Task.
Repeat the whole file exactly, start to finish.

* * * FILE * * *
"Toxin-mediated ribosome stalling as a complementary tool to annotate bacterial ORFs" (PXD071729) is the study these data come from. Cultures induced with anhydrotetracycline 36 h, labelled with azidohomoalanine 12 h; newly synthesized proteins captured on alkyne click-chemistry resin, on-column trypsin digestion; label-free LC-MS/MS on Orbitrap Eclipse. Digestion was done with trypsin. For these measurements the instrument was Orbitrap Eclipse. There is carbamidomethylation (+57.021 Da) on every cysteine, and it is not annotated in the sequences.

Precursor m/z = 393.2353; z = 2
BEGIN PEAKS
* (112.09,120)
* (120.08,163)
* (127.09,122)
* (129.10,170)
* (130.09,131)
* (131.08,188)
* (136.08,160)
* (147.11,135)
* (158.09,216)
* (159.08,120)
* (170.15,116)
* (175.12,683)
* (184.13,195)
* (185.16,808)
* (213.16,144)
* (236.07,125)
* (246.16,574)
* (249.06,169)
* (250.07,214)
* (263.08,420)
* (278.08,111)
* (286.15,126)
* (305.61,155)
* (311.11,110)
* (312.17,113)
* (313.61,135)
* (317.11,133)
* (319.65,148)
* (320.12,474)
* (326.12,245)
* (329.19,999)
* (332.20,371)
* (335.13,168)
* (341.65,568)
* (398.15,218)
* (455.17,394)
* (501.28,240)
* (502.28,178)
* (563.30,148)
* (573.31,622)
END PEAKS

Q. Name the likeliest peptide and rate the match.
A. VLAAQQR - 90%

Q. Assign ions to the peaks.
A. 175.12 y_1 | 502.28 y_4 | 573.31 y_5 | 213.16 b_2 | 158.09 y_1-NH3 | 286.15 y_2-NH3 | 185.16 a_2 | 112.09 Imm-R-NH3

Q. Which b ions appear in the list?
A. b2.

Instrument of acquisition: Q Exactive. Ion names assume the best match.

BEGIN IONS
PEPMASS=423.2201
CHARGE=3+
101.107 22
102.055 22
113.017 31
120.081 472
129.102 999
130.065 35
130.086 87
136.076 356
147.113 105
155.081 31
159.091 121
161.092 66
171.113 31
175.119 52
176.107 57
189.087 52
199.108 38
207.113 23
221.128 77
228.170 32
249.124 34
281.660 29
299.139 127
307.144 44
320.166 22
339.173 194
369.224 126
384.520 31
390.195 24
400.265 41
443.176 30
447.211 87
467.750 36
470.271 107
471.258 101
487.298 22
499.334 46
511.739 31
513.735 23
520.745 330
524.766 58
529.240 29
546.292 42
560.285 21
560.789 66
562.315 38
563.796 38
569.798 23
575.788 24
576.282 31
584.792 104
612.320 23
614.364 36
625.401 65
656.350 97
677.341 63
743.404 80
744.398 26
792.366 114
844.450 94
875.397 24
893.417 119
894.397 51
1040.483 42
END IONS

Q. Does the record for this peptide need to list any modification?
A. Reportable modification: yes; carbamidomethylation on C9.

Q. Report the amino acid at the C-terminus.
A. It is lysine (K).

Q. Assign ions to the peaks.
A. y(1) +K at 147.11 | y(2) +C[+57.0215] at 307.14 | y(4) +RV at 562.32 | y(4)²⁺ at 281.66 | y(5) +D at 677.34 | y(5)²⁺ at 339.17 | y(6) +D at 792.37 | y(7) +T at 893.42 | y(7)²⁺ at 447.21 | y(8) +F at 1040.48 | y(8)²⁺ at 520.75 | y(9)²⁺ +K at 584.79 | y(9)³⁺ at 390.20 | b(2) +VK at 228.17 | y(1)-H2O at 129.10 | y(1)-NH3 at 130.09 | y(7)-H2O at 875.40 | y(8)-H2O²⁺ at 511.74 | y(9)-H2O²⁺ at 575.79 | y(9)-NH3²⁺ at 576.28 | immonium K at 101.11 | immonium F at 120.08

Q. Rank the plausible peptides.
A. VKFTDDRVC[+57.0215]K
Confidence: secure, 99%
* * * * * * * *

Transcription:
"Toxin-mediated ribosome stalling as a complementary tool to annotate bacterial ORFs" (PXD071729) is the study these data come from. Cultures induced with anhydrotetracycline 36 h, labelled with azidohomoalanine 12 h; newly synthesized proteins captured on alkyne click-chemistry resin, on-column trypsin digestion; label-free LC-MS/MS on Orbitrap Eclipse. Digestion was done with trypsin. For these measurements the instrument was Orbitrap Eclipse. There is carbamidomethylation (+57.021 Da) on every cysteine, and it is not annotated in the sequences.

Precursor m/z = 393.2353; z = 2
BEGIN PEAKS
* (112.09,120)
* (120.08,163)
* (127.09,122)
* (129.10,170)
* (130.09,131)
* (131.08,188)
* (136.08,160)
* (147.11,135)
* (158.09,216)
* (159.08,120)
* (170.15,116)
* (175.12,683)
* (184.13,195)
* (185.16,808)
* (213.16,144)
* (236.07,125)
* (246.16,574)
* (249.06,169)
* (250.07,214)
* (263.08,420)
* (278.08,111)
* (286.15,126)
* (305.61,155)
* (311.11,110)
* (312.17,113)
* (313.61,135)
* (317.11,133)
* (319.65,148)
* (320.12,474)
* (326.12,245)
* (329.19,999)
* (332.20,371)
* (335.13,168)
* (341.65,568)
* (398.15,218)
* (455.17,394)
* (501.28,240)
* (502.28,178)
* (563.30,148)
* (573.31,622)
END PEAKS

Q. Name the likeliest peptide and rate the match.
A. VLAAQQR - 90%

Q. Assign ions to the peaks.
A. 175.12 y_1 | 502.28 y_4 | 573.31 y_5 | 213.16 b_2 | 158.09 y_1-NH3 | 286.15 y_2-NH3 | 185.16 a_2 | 112.09 Imm-R-NH3

Q. Which b ions appear in the list?
A. b2.

Instrument of acquisition: Q Exactive. Ion names assume the best match.

BEGIN IONS
PEPMASS=423.2201
CHARGE=3+
101.107 22
102.055 22
113.017 31
120.081 472
129.102 999
130.065 35
130.086 87
136.076 356
147.113 105
155.081 31
159.091 121
161.092 66
171.113 31
175.119 52
176.107 57
189.087 52
199.108 38
207.113 23
221.128 77
228.170 32
249.124 34
281.660 29
299.139 127
307.144 44
320.166 22
339.173 194
369.224 126
384.520 31
390.195 24
400.265 41
443.176 30
447.211 87
467.750 36
470.271 107
471.258 101
487.298 22
499.334 46
511.739 31
513.735 23
520.745 330
524.766 58
529.240 29
546.292 42
560.285 21
560.789 66
562.315 38
563.796 38
569.798 23
575.788 24
576.282 31
584.792 104
612.320 23
614.364 36
625.401 65
656.350 97
677.341 63
743.404 80
744.398 26
792.366 114
844.450 94
875.397 24
893.417 119
894.397 51
1040.483 42
END IONS

Q. Does the record for this peptide need to list any modification?
A. Reportable modification: yes; carbamidomethylation on C9.

Q. Report the amino acid at the C-terminus.
A. It is lysine (K).

Q. Assign ions to the peaks.
A. y(1) +K at 147.11 | y(2) +C[+57.0215] at 307.14 | y(4) +RV at 562.32 | y(4)²⁺ at 281.66 | y(5) +D at 677.34 | y(5)²⁺ at 339.17 | y(6) +D at 792.37 | y(7) +T at 893.42 | y(7)²⁺ at 447.21 | y(8) +F at 1040.48 | y(8)²⁺ at 520.75 | y(9)²⁺ +K at 584.79 | y(9)³⁺ at 390.20 | b(2) +VK at 228.17 | y(1)-H2O at 129.10 | y(1)-NH3 at 130.09 | y(7)-H2O at 875.40 | y(8)-H2O²⁺ at 511.74 | y(9)-H2O²⁺ at 575.79 | y(9)-NH3²⁺ at 576.28 | immonium K at 101.11 | immonium F at 120.08

Q. Rank the plausible peptides.
A. VKFTDDRVC[+57.0215]K
Confidence: secure, 99%